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Building a Real Estate Future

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By : Jamie Mathwig    99 or more times read
Despite the number of column inches that have been dedicated to the growing issue of foreclosed homes in the US, some senior economists are actually predicting that there will be a serious shortage of available housing in the near future.

We've all heard the horror stories about the 3 million foreclosures, plummeting house values, withering rents and scores of properties for sale with few buyers willing, or able, to invest. So, how on earth can there be a shortage? Well, apparently there just aren't enough new houses being built. Why, one must ask, do we need to build houses, if no-one's buying them? And if there are swathes of empty properties the length and breadth of the country, surely we don't need to add to that bleak inventory?

The answer, apparently, lies in projected population growth. It is an inescapable fact, that the expanding population will need to be housed and, according to some analysts, the current volume of properties will simply not meet their needs.

Meanwhile, other financial experts are claiming that simply building new houses will not solve the problem of housing people, especially if those people cannot afford to buy them. If employment continues to decline in many areas, then more people will continue to rent and combine resources, in multi-occupied homes. And if Americans adapt to a more fiscally aware lifestyle, then who's to say that they will all require the kind of housing that many aspire to today? Will couples be able to afford to pay a mortgage for a home with 4 bedrooms and 5 bathrooms? Perhaps houses will be home to three generations of family, as is popular in other parts of the world? Fewer jobs, equal fewer people with a guaranteed income, which will result in fewer granted loans, and ultimately fewer house sales.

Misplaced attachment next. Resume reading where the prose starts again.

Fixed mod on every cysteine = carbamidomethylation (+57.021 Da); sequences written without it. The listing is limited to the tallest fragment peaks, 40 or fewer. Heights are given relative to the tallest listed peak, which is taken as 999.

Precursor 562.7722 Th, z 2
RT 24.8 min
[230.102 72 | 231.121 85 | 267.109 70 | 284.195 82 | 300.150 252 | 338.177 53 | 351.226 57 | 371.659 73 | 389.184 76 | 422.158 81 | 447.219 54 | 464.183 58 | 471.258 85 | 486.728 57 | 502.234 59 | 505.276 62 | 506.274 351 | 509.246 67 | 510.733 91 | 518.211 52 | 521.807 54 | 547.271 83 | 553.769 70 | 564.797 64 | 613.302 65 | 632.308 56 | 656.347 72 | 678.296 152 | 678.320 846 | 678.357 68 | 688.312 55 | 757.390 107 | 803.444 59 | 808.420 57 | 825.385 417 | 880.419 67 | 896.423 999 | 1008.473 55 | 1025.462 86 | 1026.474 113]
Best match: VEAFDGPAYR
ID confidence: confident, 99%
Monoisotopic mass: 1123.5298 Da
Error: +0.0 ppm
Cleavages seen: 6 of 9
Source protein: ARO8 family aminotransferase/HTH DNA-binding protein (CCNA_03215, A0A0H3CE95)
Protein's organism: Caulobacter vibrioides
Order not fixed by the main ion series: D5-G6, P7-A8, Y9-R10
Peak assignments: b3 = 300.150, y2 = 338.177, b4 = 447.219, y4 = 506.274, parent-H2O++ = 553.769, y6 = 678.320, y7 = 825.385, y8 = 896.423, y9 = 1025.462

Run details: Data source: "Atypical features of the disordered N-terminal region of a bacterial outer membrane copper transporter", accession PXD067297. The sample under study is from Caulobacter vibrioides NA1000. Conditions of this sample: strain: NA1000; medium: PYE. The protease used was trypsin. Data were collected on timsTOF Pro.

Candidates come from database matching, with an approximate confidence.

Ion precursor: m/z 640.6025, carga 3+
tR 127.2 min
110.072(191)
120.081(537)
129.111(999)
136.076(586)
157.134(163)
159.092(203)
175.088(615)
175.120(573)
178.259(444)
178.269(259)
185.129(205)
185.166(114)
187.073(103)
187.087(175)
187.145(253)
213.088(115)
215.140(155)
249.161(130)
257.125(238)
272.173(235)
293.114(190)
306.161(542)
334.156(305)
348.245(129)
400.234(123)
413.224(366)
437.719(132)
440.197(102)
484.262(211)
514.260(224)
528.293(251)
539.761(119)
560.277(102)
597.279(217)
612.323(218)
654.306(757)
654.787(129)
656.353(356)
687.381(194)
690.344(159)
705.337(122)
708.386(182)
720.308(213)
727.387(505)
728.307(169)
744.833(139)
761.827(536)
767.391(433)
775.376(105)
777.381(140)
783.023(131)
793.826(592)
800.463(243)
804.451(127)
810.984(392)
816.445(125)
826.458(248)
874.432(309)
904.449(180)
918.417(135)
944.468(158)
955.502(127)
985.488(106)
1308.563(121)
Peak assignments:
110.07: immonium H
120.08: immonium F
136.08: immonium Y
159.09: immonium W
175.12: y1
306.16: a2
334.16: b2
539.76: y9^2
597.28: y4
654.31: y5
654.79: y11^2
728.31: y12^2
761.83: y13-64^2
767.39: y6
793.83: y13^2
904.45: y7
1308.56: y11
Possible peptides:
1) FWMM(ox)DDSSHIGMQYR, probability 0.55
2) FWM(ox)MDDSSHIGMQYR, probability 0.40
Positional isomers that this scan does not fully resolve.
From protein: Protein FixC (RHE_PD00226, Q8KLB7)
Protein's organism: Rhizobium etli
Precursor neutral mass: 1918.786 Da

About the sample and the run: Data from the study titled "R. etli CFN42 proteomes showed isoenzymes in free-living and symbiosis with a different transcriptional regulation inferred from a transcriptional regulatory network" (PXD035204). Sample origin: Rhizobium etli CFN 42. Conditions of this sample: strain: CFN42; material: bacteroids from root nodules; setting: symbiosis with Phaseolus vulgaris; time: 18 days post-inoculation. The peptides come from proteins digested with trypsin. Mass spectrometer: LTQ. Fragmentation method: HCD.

It seems that the focus, in the last few decades, has been on building large, single-family houses, or expensive, high specification condos. And it is these properties that are currently struggling to find buyers, in some areas. Meanwhile, in many parts of the country, the smaller, lower-priced houses and lofts are actively moving, thanks in part to low interest rates and government incentives. The result of this, is that many larger properties, in once desirable subdivisions, are stagnating, despite dropping prices, while the lower-end, first-time buyer home market is, as demand increases, actually starting to see rising values.

Of course, the property landscape seems to change weekly, and while positive stories continue to emerge from certain areas of the market, the picture often isn't quite so rosy elsewhere. Undeniably, the housing market is going through a period of significant change, and will continue to ride the storm, one way or another. There will be more glints of hope on the horizon, and there will be more tales of woe to come. Each part of the country will have its own particular story, its winners and its losers.

If you are considering selling, down-sizing, moving into a bigger property or entering the market for the first time, make sure that you avail yourself of the best possible advice. Talk to local real estate agents, and finance experts, and make sure that you are well-informed and familiar with the situation in your own area. You never know, now might be just the right time to make a move.
Visit for a range of properties and information about homes in Calhoun-Isles. Our tailored market search can find you the greatest Minneapolis property listings.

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